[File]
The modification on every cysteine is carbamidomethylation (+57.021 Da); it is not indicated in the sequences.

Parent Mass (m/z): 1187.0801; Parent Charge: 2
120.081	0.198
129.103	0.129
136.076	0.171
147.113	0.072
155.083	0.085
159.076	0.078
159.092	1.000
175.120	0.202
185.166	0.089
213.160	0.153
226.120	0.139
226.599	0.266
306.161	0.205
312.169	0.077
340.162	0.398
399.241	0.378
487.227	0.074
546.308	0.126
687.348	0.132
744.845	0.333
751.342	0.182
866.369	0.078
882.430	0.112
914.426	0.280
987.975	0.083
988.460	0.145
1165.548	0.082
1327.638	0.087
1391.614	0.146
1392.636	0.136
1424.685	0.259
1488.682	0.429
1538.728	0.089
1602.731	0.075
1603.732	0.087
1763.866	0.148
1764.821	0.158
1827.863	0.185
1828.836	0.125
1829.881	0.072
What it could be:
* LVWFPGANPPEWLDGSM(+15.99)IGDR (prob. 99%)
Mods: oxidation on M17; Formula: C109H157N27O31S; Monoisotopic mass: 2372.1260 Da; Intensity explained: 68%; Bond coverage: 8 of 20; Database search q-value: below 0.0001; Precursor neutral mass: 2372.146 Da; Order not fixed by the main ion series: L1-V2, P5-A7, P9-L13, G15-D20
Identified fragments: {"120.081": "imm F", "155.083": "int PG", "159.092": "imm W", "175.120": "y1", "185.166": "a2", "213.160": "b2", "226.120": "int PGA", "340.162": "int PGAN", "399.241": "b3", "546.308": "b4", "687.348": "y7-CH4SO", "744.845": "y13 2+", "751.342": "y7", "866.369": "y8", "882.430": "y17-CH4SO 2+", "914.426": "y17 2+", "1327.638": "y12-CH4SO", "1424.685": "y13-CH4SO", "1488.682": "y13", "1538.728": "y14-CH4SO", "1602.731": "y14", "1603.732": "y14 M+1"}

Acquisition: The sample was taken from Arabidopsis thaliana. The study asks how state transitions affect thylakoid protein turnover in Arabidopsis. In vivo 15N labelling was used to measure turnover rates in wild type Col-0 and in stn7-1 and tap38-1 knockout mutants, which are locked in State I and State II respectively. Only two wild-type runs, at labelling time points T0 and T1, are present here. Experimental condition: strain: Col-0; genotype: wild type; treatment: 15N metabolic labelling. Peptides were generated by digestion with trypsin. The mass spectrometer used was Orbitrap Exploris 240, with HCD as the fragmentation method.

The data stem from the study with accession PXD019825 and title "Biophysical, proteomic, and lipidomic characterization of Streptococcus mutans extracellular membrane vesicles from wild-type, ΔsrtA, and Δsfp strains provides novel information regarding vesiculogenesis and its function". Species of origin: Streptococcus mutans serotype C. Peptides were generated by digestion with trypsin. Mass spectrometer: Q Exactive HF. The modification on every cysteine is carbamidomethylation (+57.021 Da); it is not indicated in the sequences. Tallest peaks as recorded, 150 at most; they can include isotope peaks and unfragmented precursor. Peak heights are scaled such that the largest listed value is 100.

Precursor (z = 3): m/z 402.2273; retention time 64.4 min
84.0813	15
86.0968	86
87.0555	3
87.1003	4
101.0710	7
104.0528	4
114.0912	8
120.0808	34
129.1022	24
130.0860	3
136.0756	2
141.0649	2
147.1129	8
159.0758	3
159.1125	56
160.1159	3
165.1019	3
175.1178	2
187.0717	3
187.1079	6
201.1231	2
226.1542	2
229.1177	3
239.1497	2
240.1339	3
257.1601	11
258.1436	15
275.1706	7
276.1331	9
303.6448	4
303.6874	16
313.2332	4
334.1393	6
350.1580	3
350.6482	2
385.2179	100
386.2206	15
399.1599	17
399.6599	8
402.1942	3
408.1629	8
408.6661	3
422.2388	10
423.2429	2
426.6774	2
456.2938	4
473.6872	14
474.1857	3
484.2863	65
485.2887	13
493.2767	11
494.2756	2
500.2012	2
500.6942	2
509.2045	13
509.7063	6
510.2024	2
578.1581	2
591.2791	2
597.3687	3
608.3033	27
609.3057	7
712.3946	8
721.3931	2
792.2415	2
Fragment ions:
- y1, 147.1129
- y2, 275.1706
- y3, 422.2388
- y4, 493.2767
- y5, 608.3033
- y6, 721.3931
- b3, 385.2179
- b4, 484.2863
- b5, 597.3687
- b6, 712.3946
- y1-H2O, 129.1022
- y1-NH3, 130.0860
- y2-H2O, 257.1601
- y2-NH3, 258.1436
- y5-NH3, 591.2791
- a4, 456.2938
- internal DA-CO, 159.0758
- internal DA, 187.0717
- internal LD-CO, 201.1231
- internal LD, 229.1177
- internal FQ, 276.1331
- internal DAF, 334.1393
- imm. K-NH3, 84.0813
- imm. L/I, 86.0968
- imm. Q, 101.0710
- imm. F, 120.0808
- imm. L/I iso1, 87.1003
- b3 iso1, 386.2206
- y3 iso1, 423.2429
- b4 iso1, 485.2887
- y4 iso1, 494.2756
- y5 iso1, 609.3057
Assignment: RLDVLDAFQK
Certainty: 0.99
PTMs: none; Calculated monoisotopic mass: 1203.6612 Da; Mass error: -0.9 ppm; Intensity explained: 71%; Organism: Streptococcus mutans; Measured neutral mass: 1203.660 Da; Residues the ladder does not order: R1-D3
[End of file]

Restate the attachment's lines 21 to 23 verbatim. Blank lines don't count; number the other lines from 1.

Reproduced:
687.348	0.132
744.845	0.333
751.342	0.182